PETALING JAYA: Malaysia is well on its way to achieving high-income status by 2020 or earlier, going by official data and economic performance thus far.
While there has been much debate over how effective the various measures and initiatives under the Economic Transformation Programme (ETP) have been, numbers do not lie.
In terms of gross national income (GNI), Malaysia saw its GNI per capita increase to US$9,970 (RM30,239) as of end last year compared to US$6,700 (RM20,321) in 2009, a surge of 49% in the three years since the ETP was launched.
The ETP, the brainchild of Datuk Seri Najib Tun Razak, contains a detailed plan of action that aims to place the country in the high-income band, as defined by the World Bank’s criterion of US$15,000 per capita based on GNI by 2020.
The ETP was launched in October 2010, which saw gross domestic product (GDP) rise 7.2% year-on-year in that year. Projects under the ETP have given the economy a much-needed boost amid a slowdown in trade and the bleak global outlook, with GDP up 5.1% in 2011 and 5.6% last year.
For one thing, robust domestic demand, especially in private consumption, continues to be an indication that people’s incomes have risen, while the continued growth of the economy also indicates income growth, especially since many jobs have been created in areas which have pushed the country’s manufacturing sector up the value chain.
At end-2012, projects under the ETP had attracted committed investments of RM211.34bil and grew GNI to RM135.64bil, creating 408,443 jobs. The ETP as a whole envisions investments worth RM1.4 trillion and the creation of 3.3 million jobs in the 2011 to 2020 period for the country to achieve high-income status.
According to the Performance Management and Delivery Unit (Pemandu), Malaysia had surpassed its GNI and GDP targets for last year.
Pemandu pointed out that the country might even reach high-income-nation status by 2018, two years ahead of the 2020 goal, should current projections hold true, when measured against GDP growth, especially after the rollout of the ETP.
Growth last year even outpaced Asia-Pacific’s, which rose an average of 3.8%. Again, this was supported by private investments and consumption.
“We believe that these developments were largely driven by the economic transformation agenda undertaken by the Government from 2010 to propel Malaysia towards becoming a high-income nation by 2020,” Pemandu said in its 2012 annual report.
“It is this healthy economic growth that enabled the Government to record its highest revenue in our history in 2012, estimated at about RM207bil. As a result, the Government was able to implement many socio-economic programmes, including those under the Government Transformation Programme such as the Bantuan Rakyat 1Malaysia or BR1M.” However, there appear to be some disparities in economic progress for certain corners of the country. Besides politicians, economists would also like to see all parts of Malaysia improving at more or less the same pace.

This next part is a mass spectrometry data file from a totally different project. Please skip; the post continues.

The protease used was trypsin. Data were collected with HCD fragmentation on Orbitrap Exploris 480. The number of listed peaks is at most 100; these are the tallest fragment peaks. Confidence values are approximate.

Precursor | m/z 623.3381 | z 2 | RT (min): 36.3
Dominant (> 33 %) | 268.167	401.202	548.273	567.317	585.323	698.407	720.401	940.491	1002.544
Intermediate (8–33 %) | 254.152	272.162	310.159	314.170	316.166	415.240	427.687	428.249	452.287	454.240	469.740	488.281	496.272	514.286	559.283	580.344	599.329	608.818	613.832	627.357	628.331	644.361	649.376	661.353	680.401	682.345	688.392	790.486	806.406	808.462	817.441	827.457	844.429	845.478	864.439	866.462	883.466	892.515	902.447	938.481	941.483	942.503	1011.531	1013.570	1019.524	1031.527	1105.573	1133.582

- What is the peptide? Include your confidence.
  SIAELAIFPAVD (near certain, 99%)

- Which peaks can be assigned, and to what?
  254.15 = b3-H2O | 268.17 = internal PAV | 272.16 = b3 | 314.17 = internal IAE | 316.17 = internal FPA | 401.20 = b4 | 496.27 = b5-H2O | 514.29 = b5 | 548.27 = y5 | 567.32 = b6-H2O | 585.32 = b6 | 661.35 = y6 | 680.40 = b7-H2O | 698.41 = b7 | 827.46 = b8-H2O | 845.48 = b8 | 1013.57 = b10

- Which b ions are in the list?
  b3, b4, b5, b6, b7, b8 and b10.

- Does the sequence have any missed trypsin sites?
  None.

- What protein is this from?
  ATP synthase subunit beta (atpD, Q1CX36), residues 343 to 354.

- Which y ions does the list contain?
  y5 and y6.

But this has not been the case, with the states of Kedah and Kelantan lagging behind.
According to the latest available data from the Statistics Department, Kedah’s GDP per capita (a measure of the standard of living and not an indicator of per-capita income) was valued at RM9,557, with Kelantan at RM6,496 based on constant 2000 prices compared to the country as a whole, where GDP per capita was at RM19,772.
In that year, Malaysia’s GDP was valued at RM559.6bil while the population stood at 28.3 million. Granted the data was from 2010, but things would not have changed much for both states when the 2011 data being compiled by the department becomes available.
The data showed that Kedah, largely an agrarian state with paddy rice production among the major crops, recorded a 4.4% GDP growth, among the lowest in 2010, while Kelantan, also with an economy largely driven by agriculture with fisheries and cottage industries among its main economic activities, saw GDP grow 4.1%.
Kedah’s poor performance was compounded by weak finances, as noted by the 2011 Auditor-General’s Report. In fact, the report said the state had been facing losses since 2008, reflecting the performance of its economic development unit, Kedah Corp Bhd.
The report described some of the unprofitable investments like shrimp farms, rubber and oil palm as well as logging projects as “wasteful”.
As for Kelantan, it only attracted a meagre 0.3% or RM187mil of Malaysia’s total domestic and foreign investment in 2010 of RM33bil.
In terms of investment, Penang’s foreign direct investment dropped to RM2.47bil last year from RM9.11bil in 2011. Between 2008 and 2010, the average negative growth was -1.8% compared with the national average of 5.4%, while 10,000 jobs were also lost between 2010 and last year.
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